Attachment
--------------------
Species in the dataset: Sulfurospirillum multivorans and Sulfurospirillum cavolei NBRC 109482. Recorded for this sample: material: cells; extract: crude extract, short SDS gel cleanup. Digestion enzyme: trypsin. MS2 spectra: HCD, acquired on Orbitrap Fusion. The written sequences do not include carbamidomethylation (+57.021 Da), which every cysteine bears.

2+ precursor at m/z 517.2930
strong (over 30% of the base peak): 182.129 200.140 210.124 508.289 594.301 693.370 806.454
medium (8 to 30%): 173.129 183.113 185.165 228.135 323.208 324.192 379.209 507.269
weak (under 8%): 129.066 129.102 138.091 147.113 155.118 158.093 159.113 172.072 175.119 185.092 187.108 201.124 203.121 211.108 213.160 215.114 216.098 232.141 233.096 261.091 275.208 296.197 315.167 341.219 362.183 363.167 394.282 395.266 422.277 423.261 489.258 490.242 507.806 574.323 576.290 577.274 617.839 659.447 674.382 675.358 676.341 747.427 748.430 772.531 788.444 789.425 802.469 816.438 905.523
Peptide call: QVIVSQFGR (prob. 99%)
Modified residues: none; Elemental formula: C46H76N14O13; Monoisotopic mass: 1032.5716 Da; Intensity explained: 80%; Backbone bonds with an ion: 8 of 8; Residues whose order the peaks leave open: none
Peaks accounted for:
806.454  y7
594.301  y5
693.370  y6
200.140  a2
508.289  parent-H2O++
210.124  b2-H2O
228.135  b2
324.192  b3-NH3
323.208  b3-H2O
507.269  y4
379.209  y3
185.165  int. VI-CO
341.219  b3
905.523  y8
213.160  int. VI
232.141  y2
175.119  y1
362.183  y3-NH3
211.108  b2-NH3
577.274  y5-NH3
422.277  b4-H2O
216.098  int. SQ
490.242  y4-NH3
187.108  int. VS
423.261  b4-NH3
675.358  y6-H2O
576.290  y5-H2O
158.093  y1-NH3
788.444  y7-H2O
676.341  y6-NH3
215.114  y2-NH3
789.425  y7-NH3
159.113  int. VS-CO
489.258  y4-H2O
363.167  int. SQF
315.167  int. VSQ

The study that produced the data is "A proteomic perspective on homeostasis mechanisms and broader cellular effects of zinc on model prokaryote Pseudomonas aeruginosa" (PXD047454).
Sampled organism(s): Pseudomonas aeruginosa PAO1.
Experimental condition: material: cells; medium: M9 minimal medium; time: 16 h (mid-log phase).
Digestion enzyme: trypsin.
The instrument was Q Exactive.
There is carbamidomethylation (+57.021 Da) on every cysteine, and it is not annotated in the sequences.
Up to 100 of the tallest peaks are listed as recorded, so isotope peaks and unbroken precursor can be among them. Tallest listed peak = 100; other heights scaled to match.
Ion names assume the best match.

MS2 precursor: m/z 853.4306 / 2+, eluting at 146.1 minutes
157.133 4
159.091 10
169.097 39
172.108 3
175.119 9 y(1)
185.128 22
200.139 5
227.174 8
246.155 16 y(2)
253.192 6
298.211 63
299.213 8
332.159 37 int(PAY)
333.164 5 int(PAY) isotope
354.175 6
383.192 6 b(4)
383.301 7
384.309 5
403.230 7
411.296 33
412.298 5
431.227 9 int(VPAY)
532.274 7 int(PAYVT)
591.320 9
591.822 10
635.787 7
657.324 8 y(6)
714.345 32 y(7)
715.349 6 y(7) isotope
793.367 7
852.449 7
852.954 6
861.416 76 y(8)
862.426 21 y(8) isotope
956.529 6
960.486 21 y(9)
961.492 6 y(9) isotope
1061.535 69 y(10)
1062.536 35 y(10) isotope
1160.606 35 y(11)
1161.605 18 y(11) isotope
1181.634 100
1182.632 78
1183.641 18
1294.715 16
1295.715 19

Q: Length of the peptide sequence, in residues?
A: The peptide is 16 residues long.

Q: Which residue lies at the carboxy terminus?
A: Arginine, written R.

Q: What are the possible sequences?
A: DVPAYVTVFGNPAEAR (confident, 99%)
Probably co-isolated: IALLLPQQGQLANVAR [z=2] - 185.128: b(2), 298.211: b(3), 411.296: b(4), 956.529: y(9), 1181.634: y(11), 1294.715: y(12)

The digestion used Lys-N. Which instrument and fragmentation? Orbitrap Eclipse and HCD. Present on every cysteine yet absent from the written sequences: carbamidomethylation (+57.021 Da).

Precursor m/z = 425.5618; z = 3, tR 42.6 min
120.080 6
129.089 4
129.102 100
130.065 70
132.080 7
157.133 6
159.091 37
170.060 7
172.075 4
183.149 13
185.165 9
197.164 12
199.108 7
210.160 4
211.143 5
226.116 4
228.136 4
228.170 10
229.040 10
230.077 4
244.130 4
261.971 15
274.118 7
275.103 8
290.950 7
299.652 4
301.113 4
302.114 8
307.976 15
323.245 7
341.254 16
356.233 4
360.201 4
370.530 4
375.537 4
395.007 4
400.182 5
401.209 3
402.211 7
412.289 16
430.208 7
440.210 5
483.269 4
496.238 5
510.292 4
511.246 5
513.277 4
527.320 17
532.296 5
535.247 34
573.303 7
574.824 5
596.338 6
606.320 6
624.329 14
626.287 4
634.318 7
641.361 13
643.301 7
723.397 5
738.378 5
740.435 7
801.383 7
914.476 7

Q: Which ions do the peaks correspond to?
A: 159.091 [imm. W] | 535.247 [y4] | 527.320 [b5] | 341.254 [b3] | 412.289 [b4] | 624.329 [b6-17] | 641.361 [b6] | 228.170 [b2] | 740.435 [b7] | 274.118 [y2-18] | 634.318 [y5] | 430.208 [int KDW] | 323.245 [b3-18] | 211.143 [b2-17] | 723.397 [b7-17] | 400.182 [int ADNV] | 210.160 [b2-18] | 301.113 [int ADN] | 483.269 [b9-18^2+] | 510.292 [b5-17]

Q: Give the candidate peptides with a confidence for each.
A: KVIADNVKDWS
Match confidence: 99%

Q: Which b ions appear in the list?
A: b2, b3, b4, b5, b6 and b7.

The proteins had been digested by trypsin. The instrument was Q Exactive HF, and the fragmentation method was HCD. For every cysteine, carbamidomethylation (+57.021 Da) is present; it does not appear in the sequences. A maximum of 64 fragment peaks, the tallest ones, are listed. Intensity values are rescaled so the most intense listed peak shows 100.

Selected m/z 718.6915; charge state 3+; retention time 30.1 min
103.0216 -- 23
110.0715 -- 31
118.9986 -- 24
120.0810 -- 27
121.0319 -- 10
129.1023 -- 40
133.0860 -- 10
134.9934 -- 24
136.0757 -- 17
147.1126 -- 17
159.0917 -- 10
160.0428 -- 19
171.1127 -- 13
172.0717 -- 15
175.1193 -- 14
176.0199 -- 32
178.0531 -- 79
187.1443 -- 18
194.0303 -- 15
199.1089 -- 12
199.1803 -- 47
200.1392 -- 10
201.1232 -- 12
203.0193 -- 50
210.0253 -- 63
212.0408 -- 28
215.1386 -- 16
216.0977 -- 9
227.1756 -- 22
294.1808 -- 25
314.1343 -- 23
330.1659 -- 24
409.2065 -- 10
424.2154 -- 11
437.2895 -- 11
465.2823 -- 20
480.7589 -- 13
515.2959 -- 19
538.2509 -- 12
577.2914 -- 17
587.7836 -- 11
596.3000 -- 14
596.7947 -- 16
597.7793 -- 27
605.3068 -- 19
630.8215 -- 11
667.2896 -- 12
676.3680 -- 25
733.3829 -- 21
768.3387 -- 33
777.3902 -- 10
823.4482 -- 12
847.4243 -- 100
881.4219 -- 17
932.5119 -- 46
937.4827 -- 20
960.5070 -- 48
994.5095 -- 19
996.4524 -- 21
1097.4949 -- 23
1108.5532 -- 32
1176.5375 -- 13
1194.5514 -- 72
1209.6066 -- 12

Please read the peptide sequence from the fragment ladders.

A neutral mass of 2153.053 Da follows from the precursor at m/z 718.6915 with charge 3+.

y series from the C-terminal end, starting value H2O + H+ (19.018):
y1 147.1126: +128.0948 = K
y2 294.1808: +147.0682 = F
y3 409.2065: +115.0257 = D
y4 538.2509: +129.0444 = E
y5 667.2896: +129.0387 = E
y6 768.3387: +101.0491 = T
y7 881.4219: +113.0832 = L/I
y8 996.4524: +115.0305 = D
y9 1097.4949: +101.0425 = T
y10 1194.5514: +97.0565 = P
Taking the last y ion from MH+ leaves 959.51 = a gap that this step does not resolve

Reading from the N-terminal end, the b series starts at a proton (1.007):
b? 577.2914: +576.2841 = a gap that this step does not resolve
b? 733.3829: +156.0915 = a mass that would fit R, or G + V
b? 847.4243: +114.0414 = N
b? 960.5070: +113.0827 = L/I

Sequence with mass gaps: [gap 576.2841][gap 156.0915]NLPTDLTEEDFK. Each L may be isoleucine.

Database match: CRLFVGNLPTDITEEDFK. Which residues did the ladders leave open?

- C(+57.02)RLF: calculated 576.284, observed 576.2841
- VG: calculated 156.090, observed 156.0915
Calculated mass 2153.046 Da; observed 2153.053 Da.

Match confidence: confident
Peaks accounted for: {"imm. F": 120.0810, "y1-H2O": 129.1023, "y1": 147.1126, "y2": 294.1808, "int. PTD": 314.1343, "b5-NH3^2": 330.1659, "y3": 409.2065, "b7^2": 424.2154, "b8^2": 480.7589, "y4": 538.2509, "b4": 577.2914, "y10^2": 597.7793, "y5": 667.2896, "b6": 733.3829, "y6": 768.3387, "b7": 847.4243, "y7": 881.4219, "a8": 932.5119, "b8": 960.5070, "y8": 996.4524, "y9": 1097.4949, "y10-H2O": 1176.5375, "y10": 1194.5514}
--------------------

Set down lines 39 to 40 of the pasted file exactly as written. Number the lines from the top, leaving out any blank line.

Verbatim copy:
215.114  y2-NH3
789.425  y7-NH3